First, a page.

Appalachian State University’s official policing agency — the Appalachian Police Department — supports the university’s academic mission by working in partnership with the campus community to prevent crime, solve problems and improve the quality of life on campus. The department’s philosophy is one of proactive community engagement, collaboration and customer service, holding the safety and health of App State’s community members as its top priorities. State-certified police officers, security officers and civilian employees compose the department, and this team of professionals helps to create and maintain an inclusive sense of belonging for all members of the Appalachian Community — students, faculty, staff and visitors. Additionally, through its efforts, the department aims to be a leader in innovative public safety ideas and strategies. Learn more at https://police.appstate.edu.
About the Appalachian Police Officer Development Program
The two-year Appalachian Police Officer Development Program (APDP) at Appalachian State University — the second of its kind in the nation and the only such program in North Carolina — equips students with the knowledge, skills and training to become certified law enforcement officers in North Carolina, while simultaneously earning their undergraduate or graduate degrees. Students become cadets in their first year of the program and have the opportunity to complete the Appalachian State University Police Academy during their second year to become sworn North Carolina police officers. The program is open to all full-time students, regardless of major, and students receive an hourly wage for the part-time work and training they complete with the Appalachian Police Department (APD). Learn more at https://police.appstate.edu/apdp.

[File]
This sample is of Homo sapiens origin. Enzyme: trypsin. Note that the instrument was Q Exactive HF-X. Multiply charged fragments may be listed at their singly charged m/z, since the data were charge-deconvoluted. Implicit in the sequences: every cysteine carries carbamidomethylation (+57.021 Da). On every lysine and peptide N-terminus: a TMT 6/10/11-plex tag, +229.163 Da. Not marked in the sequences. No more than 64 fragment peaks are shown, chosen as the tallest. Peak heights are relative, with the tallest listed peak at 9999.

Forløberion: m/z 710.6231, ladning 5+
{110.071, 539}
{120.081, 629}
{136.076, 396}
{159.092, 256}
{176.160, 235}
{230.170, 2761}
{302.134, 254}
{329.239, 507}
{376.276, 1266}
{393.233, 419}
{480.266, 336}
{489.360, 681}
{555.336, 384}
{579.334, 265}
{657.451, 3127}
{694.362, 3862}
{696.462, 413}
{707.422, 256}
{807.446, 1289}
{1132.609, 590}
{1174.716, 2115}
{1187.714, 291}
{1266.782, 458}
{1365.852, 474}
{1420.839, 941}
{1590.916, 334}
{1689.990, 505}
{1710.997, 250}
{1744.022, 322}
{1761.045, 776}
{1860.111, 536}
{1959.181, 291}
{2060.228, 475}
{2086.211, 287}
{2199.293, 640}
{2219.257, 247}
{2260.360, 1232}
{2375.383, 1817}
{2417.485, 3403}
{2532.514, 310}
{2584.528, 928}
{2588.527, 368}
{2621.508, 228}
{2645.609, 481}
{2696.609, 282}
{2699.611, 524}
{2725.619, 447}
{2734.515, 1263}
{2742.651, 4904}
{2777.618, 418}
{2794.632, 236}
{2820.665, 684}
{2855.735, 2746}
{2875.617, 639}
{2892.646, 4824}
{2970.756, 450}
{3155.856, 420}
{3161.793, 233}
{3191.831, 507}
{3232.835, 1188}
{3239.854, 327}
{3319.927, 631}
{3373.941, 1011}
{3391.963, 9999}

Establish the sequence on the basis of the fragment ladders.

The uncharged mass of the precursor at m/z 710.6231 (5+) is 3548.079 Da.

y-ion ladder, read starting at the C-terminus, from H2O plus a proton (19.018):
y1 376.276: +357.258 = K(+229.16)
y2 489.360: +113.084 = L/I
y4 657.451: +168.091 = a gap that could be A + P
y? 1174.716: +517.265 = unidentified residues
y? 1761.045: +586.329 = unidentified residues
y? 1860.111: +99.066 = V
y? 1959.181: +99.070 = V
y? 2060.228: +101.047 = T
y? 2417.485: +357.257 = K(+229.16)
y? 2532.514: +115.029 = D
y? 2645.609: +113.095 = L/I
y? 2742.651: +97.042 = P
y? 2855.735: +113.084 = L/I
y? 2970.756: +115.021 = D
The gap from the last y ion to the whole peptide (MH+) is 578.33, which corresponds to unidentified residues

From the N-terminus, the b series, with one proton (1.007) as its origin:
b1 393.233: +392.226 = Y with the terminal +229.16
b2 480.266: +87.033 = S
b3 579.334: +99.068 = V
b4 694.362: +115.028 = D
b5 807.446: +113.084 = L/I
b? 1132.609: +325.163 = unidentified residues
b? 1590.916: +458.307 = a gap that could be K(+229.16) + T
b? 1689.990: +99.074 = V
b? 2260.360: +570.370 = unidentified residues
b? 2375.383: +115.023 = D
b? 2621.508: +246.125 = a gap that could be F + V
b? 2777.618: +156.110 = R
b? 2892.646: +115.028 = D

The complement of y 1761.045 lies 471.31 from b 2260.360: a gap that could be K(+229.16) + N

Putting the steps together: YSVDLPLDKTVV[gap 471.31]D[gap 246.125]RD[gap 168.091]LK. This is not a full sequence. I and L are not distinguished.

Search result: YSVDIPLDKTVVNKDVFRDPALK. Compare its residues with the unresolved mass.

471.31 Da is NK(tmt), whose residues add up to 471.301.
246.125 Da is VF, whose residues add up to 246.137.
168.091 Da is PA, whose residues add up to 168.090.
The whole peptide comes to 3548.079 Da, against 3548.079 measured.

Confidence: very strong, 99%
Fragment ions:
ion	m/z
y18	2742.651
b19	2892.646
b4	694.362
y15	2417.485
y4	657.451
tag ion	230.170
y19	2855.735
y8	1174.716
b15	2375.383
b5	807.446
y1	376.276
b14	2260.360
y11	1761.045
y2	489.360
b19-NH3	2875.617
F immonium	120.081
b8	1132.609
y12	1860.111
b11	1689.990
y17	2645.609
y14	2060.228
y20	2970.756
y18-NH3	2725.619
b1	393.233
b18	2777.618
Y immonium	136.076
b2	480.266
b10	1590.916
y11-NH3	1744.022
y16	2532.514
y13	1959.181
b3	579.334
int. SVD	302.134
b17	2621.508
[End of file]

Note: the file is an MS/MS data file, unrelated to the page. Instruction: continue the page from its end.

About the Appalachian Police Academy
The Appalachian Police Academy, also known as “the academy,” is an annual, 16-week training program held each summer on Appalachian’s campus in which participants in the Appalachian Police Officer Development Program (APDP) have the opportunity to earn their credentials as certified North Carolina police officers. The academy is accredited by the North Carolina Criminal Justice Standards and Training Commission to administer Basic Law Enforcement Training (BLET) and covers all state-mandated training topics. APDP participants attend the academy full time between the first and second year of the program and are paid for their time in training. After graduating from the academy, they may begin working with the Appalachian Police Department as sworn part-time police officers for the second year of the program while they earn their degrees at Appalachian. Learn more at https://police.appstate.edu/apdp.
About Appalachian State University
As the premier public undergraduate institution in the Southeast, Appalachian State University prepares students to lead purposeful lives as global citizens who understand and engage their responsibilities in creating a sustainable future for all. The Appalachian Experience promotes a spirit of inclusion that brings people together in inspiring ways to acquire and create knowledge, to grow holistically, to act with passion and determination, and to embrace diversity and difference. Located in the Blue Ridge Mountains, Appalachian is one of 17 campuses in the University of North Carolina System. Appalachian enrolls nearly 21,000 students, has a low student-to-faculty ratio and offers more than 150 undergraduate and graduate majors.